At last, colonel gets his due
All leads back to the beginning.
Col. Darel Maxfield, of Spokane, finally stood on a stage at Joint Base Lewis-McChord south of Tacoma for a formal Army retirement ceremony late last month. After 29 years of military service and a 2 1/2-year battle with his own Army, he was finally appropriately honored for his long and outstanding service.
Though his retirement pay has yet to arrive, on Feb. 24 Maxfield stood at attention as “The Star-Spangled Banner” played. Col. Barry Huggins publicly thanked him for building the national training center in Iraq, for serving as battalion commander in Spokane for four years, and for heading the first Army Reserve effort to train units for prison missions in Iraq after Abu Ghraib. Huggins pinned Maxfield’s last campaign medal and the Legion of Merit to his uniform.
Hundreds of active-duty Army members moved through a receiving line of 12 retirees and their families to shake their hands. Afterward, Maxfield and his wife, Lesley, proudly posed for photos in front of a line of flags, a gratifying moment for a man whose deep loyalty to the Army had been so seriously tested.
My interviews with the conservative colonel began during his deployment to Iraq in 2007. A Bush-era military public-relations idea launched our email exchange, but a glossy version of war wasn’t Maxfield’s agenda.
I began to understand, though not share, Maxfield’s perspective. I never did argue with him about the war. When’s the right moment to do that with a full-bird colonel? When he’s halfway around the world in a 125-degree desert with mortars going off? No. When he has finally returned home, physically intact, but now combating PTSD? No and no. Perhaps after he’s had a stroke that the Army greets with inexplicable silence, and the sudden end of all his pay and benefits? No, no, no.
There never seemed a good time for an argument, and that has been the beauty of this conversation. As we talk about his retirement from the Army Reserve, nearly five years after our first interview, his opinions and mine diverge less often.
We’ll never see Iraq the same way, but I detect softening: “I don’t think (the Iraq war) worked out as George Bush wanted it to work out,” Maxfield said recently. “We weren’t hailed as the great liberators.” He’s weary of all the domestic political warfare. And his view of Afghanistan may be very similar to mine.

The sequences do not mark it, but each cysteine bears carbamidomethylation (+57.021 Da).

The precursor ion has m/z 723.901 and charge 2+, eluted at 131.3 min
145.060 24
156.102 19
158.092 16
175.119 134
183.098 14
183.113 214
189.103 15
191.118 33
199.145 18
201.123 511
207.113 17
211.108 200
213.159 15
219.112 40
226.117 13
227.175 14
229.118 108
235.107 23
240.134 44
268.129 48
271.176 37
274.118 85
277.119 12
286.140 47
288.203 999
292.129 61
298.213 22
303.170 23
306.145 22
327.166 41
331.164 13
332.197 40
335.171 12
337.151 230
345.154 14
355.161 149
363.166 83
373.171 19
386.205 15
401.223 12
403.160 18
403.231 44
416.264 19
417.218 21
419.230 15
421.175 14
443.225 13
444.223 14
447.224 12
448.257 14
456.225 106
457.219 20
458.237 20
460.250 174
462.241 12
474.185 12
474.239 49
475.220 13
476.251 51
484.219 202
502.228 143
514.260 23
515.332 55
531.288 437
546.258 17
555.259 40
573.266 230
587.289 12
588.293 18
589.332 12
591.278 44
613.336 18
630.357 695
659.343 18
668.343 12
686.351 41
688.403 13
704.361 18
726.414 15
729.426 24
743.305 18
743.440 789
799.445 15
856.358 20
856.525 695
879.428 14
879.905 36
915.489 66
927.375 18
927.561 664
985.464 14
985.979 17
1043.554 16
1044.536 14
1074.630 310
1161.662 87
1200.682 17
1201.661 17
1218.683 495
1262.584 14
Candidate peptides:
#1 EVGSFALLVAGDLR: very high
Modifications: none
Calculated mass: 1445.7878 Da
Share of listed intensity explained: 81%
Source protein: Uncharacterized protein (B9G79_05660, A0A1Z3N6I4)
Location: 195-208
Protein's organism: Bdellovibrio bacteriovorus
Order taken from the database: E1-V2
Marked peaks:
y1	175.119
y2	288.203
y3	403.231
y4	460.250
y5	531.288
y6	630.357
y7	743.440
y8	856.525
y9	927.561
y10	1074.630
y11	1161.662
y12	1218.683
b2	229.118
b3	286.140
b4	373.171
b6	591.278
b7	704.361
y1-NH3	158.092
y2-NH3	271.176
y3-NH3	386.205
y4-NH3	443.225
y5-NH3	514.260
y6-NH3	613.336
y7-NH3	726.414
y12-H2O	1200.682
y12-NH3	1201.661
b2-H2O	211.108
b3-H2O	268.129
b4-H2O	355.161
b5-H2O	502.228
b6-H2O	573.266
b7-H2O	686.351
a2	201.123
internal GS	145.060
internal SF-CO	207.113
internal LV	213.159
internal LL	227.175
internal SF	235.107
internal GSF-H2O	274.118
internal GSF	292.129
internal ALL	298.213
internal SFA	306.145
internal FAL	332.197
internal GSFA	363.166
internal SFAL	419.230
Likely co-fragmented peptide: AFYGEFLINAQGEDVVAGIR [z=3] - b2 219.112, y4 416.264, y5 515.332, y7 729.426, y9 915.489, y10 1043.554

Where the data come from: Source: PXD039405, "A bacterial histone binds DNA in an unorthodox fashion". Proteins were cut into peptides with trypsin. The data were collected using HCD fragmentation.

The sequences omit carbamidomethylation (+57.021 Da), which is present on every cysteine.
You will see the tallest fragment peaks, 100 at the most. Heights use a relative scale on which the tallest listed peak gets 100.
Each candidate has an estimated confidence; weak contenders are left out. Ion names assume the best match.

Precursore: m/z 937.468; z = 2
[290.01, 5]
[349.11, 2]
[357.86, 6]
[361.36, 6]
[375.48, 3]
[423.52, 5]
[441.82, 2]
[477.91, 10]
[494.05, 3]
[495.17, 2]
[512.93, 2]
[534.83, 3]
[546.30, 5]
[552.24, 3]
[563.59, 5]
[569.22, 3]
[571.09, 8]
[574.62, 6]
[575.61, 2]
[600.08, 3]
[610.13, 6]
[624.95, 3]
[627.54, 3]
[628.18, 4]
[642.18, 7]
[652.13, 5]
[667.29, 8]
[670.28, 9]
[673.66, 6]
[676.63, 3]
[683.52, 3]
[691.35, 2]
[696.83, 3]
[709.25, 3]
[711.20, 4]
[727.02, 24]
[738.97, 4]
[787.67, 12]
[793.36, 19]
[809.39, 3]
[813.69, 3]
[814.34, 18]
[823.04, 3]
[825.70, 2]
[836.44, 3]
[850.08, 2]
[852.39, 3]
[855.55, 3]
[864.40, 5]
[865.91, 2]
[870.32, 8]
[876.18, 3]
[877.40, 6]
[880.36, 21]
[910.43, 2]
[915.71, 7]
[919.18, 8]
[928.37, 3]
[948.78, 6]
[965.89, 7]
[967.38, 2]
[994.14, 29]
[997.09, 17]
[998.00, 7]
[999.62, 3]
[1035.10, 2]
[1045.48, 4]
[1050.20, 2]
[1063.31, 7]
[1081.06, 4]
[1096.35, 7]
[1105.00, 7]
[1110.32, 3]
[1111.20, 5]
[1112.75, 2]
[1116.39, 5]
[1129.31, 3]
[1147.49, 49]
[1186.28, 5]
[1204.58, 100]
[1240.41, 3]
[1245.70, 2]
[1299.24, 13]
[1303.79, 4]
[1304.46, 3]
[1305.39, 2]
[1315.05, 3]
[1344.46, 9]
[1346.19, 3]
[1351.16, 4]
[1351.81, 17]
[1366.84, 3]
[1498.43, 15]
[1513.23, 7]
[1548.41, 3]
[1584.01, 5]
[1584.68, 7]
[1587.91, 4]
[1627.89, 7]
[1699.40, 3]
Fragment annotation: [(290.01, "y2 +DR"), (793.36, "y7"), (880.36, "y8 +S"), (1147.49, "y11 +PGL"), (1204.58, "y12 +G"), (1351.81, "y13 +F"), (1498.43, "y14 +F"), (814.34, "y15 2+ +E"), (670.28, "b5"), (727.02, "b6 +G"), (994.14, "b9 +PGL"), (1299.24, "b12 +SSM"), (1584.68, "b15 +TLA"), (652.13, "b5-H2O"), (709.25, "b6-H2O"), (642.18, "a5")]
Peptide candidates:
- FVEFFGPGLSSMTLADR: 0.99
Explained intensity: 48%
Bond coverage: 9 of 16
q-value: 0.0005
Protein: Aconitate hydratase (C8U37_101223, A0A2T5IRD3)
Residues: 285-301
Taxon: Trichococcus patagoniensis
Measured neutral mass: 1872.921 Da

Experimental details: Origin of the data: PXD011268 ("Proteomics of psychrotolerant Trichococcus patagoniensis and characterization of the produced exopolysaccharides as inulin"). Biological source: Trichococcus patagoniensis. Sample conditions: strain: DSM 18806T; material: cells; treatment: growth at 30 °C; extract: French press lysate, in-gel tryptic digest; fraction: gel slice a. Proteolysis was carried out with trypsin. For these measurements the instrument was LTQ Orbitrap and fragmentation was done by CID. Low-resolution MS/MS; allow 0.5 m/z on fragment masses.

On Thursday, President Hamid Karzai called for the U.S. to move troops out of Afghan villages. Maxfield thinks that since we’ve captured Osama bin Laden, it’s time for the U.S. to leave Afghanistan.
He links the violence connected to Lewis-McChord to the enormous human costs of these wars. Like too many from that base, the staff sergeant suspected in the Afghan village massacre was on his fourth deployment, Maxfield pointed out. “I’m not trying to make an excuse for him,” he said. “That’s a human being who has seen and felt a lot of pain.”
For a long time, I had been unable to fully comprehend why anyone would want to work in the world of war. But then I heard how as a boy growing up in Spokane, Maxfield would sell homegrown Concord grapes to buy a G.I. Joe for $4 at White Elephant.
He and Lesley now lead a small Bible study group connected with their church. He tells of his own Jesus-visiting-the-temple moment: When he was around 8 or 10, he remembers one trip to the Spokane fair when he wandered off from his parents and climbed up on a big Army tank with a friendly sergeant. Soon, he was happily ensconced in the tank, as his parents grew worried and stern.
My closest analogy was more of a Helen Keller moment, when my warm, twinkling-eyed first-grade teacher taught us to not only read, but also write, in appropriately hued crayons, the word for the color red. It was magic.
At the end of Maxfield’s retirement ceremony, the band played, as they always do, “The Army Goes Rolling Along,” and the crowd sang.
Last week, I downloaded a clip of an Army chorus singing that song. I imagined Maxfield and his family beaming at that retirement ceremony. But as I listened, I suddenly flashed back to learning the “caisson” version in grade school, and then further back, to my birthplace – where else? – in a U.S. Army hospital.
I thought of the nature of the sturdy protection that, for better and for worse, I’ve taken for granted all my life. And unexpectedly, my eyes were stinging, too.
Jamie Tobias Neely, a former associate editor at The Spokesman-Review, is an assistant professor of journalism at Eastern Washington University. Her email address is firstname.lastname@example.org.